N.B. officials reiterate warning about edible plants in flood zone, plan cleanup
Michelle Cain looks for belongings in debris from homes and cottages destroyed by the floodwater from the Saint John River in Robertson's Point, N.B., on Sunday, May 13, 2018. THE CANADIAN PRESS/Darren Calabrese
May 15, 2018 - 3:42 AM
FREDERICTON - New Brunswick's chief medical officer of health is issuing another warning about eating wild, edible plants in areas of the province affected by flooding.
Jennifer Russell says the plants could be contaminated by possible sewage and pollutants in floodwaters and may be unsafe to consume.
Officials have said that floodwaters that swept through communities along the Saint John River may have contained untreated sewage, fuel or other contaminants, and plants could have been exposed.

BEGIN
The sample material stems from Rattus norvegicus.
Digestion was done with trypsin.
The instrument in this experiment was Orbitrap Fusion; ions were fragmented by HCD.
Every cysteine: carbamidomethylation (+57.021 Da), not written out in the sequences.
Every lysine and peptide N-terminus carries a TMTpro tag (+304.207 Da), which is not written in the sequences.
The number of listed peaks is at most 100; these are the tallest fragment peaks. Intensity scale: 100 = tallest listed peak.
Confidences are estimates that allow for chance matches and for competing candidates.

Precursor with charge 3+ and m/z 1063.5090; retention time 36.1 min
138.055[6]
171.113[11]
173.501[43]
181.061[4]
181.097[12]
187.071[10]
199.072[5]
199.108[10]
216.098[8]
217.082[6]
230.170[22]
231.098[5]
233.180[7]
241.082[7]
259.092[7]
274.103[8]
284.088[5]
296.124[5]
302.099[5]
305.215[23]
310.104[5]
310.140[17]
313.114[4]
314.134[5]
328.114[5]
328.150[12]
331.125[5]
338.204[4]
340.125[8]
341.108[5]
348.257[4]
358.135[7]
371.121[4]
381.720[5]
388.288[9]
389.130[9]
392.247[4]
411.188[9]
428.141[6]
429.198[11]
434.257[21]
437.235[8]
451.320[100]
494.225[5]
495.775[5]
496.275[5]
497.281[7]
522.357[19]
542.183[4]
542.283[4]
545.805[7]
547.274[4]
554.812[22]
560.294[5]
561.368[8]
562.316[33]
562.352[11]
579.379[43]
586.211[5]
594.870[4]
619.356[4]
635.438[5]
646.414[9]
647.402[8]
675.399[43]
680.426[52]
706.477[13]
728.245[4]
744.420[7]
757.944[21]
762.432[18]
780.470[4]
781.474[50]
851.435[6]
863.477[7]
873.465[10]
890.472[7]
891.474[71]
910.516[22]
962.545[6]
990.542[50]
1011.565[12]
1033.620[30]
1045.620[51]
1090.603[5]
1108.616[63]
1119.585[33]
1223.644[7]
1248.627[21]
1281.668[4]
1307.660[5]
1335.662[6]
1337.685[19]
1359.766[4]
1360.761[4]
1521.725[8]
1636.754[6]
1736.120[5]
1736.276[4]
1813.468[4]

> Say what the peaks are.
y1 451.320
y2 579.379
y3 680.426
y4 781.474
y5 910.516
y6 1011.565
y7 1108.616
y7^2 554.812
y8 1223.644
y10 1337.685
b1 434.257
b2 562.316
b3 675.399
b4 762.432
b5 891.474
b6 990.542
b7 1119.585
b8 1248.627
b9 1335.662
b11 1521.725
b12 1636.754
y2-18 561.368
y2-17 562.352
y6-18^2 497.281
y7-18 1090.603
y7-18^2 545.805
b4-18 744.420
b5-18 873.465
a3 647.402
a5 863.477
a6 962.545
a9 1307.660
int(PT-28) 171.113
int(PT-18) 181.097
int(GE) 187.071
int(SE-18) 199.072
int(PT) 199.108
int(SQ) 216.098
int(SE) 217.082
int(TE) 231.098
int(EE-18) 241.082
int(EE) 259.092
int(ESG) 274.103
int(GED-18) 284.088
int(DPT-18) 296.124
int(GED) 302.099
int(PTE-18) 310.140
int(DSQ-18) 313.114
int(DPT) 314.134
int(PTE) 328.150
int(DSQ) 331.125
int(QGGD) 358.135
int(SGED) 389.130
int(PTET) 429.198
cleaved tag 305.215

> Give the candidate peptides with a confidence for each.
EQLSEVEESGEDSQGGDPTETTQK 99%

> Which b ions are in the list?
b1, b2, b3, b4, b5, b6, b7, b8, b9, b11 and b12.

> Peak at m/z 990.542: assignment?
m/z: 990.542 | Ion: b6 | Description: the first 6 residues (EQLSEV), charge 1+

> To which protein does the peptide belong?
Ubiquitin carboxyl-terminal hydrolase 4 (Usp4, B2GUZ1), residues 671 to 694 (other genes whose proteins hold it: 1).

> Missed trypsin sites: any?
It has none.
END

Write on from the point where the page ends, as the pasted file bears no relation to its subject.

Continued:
Russell says plants, like fiddleheads, are popular and are harvested along riverbanks at this time of year, but that other wild plants away from the flooded areas are likely safe to eat.
The massive job of cleaning up after the record-breaking flooding is beginning, with special garbage collection in areas like Maugerville, Chipman, Sheffield starting next Monday.
The province says crews will stop at each house once during the cleanup, so residents should have items sorted and ready and the dumpsters will be available for spoiled food in certain communities.
News from © The Canadian Press, 2018